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Small Steps – Paul Giallorenzo Trio at Elastic Arts

20 October 2017,   By ,   0 Comments

Small Steps – Paul Giallorenzo Trio at Elastic Arts

BY BROCK STUESSI

A community congregates Thursday nights at Elastic Arts. These are the same people you might see any given week here, the same who sit around the island, the same on the couch, the same sitting in the front row taking photos. Concerts at Elastic Arts have always felt like stepping into a family to me, a large disjunct family who all like weird, exploratory, awesome music. And no matter how long I spend outside, there is a sense of homecoming whenever I step throw those doors.
Homecoming, a word I would use to describe Paul Giallorenzo’s entrance to the stage on Thursday night. The newly ‘former’ executive director of Elastic Arts, took his seat at the piano on Thursday night to a crowd of friendly faces that would only grow throughout the night. Paul, along with Dave Rempis and Sam Lewis also in attendance, started Elastic Arts over 15 years ago in a converted church in Humboldt Park. Their location, and importance now as a fixture in the Chicago improvised and creative music scene is an extension of the network of friends and performers feeding energy into the space from the beginning to now. And so this is a homecoming for Giallorenzo, his album release could not conceivably be anywhere else, this is his space, this is his community.

The music starts with a motif common to many of the tracks on FLOW, Giallorenzo’s new record out on Delmark — an interlocked ostinato bass line between piano left hand and bass. There is a grounding in the ostinato, a grounding in Joshua Abrams solid repetitions, never wavering, always holding the music in place and pushing forward. Mikel Avery starts up his drum set and the trio moves as one, full force through the “rolling” lines of Giallorenzo’s coy right hand melodies. So often Thursday nights at Elastic are spacious, are astral moving through zones of free improvisation, and these three musicians are certainly no stranger to musics like this, but October 12th was something different, something more earthy, more grounded. As Abrams starts to walk, I try to remember the last time I heard a walking bass line in this space, and aside from the music played before the show, I honestly can not. The bass can be a grounding instrument, aligned with time. And that walking bass line of tradition itself is too a grounding force, something many struggle at a certain point in their musical lives to separate from (maybe that’s why so many of us have ended up with our heads in the clouds?) Giallorenzo’s is two feet on solid ground music, is rooted music in the tradition of piano trio music, in the sound and stylings of Thelonious Monk and Cecil Taylor. It’s refreshing to move your toes in the earth sometimes, to remember perhaps the jazz you first heard and first fell in love with.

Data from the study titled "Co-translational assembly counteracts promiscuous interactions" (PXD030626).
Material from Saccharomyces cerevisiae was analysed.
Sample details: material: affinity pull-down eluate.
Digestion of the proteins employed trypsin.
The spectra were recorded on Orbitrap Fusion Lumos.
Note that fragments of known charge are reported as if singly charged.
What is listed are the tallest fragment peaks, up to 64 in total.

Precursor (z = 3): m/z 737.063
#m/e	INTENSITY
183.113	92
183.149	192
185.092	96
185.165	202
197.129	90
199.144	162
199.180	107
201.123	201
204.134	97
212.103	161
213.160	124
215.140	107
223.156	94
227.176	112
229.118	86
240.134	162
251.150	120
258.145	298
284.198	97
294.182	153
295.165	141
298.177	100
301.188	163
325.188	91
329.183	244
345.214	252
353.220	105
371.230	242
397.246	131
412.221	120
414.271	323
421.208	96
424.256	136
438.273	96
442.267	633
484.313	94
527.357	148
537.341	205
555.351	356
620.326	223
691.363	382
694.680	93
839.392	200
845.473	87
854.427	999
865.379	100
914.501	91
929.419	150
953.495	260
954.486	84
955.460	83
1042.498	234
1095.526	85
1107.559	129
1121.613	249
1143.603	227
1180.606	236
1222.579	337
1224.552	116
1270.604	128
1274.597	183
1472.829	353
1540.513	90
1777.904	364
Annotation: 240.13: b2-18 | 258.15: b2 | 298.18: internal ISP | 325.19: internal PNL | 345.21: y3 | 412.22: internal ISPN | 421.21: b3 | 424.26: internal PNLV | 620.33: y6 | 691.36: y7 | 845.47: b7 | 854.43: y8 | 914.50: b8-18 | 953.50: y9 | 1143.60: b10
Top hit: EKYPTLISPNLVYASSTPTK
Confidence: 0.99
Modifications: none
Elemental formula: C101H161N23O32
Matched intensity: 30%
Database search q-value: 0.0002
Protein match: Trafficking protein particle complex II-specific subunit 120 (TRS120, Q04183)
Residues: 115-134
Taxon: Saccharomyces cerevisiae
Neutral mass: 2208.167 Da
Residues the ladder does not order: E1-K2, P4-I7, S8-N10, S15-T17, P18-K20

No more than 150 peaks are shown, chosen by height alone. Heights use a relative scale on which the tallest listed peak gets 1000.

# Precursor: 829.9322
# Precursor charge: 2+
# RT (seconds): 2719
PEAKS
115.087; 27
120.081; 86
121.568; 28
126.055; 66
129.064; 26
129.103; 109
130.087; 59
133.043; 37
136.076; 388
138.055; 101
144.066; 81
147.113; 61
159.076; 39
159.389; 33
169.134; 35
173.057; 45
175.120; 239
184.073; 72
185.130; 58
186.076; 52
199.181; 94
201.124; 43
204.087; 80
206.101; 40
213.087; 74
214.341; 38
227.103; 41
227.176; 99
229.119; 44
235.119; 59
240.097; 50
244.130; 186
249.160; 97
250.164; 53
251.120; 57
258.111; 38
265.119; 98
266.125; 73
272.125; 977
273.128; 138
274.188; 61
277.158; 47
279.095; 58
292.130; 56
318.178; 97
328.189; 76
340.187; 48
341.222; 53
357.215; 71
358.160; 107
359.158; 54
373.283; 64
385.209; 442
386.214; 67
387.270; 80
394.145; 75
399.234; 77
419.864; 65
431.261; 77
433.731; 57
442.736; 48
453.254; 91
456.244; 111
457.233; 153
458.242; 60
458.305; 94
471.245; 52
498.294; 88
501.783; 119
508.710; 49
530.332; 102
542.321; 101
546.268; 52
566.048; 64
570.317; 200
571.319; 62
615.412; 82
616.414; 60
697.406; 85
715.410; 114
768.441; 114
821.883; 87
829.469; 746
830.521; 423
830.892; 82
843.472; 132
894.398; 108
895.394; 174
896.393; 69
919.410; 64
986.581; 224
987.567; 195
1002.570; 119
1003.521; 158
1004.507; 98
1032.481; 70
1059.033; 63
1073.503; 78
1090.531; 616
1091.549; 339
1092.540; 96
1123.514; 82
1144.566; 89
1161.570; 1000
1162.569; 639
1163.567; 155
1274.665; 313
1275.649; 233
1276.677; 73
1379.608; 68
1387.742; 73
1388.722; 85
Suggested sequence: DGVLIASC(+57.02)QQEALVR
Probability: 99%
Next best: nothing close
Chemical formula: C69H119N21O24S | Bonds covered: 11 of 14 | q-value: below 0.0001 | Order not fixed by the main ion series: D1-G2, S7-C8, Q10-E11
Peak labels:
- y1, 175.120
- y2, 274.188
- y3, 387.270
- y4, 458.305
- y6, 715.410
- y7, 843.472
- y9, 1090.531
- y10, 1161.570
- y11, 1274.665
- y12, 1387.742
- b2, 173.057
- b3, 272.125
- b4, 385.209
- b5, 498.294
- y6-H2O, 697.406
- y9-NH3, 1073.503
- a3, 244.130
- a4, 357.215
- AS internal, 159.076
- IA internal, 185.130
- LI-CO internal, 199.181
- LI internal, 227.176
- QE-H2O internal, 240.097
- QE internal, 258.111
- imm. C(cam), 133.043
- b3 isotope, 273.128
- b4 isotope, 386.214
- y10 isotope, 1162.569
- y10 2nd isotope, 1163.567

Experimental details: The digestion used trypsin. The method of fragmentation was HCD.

It’s in this remembering these three musicians play, and you can see it on their faces as they smile on at each other, challenged by the music Giallorenzo has written. Writing music is a reduction of possibility, a constraining towards what cannot be, but without constraint what would we need creativity for? Avery smiles at Abrams, and on the second to last tune he breaks his G string, this is reduction too, and Abrams smiles on. There is a joy to operating within the construct within the tradition, there is a challenge to saying something new in a book with already so much written. And the Paul Giallorenzo trio does all of this, subtly, with restraint, all operating within the minimal. My head hangs on every note, every slightly disjunct tinkling piano line, every rattling snare hit responding to or prompting some boom or jab from Abrams. In so much jazz I hear or, tradition or innovation, and I am refreshed to hear and tonight. As I search for a ‘how’ in this supreme and I think of reserve and reduction, the careful attention of writing music, of constraint, of one note references and quiet clustered comping. I come to the word minimalism. In Ben Remsen’s liner notes to FLOW he mentions the minimalism of Giallorenzo’s playing many times. His playing and composing is an economy of speech, saying much with little, moving forward in small steps, and we as the audience are invited along for the ride with the smallest of gestures. And suddenly I know this is FLOW, this is piano trio, this is Paul Giallorenzo, this is Elastic Arts, moving forward with small steps in all directions.

FLOW is out now on Delmark Records.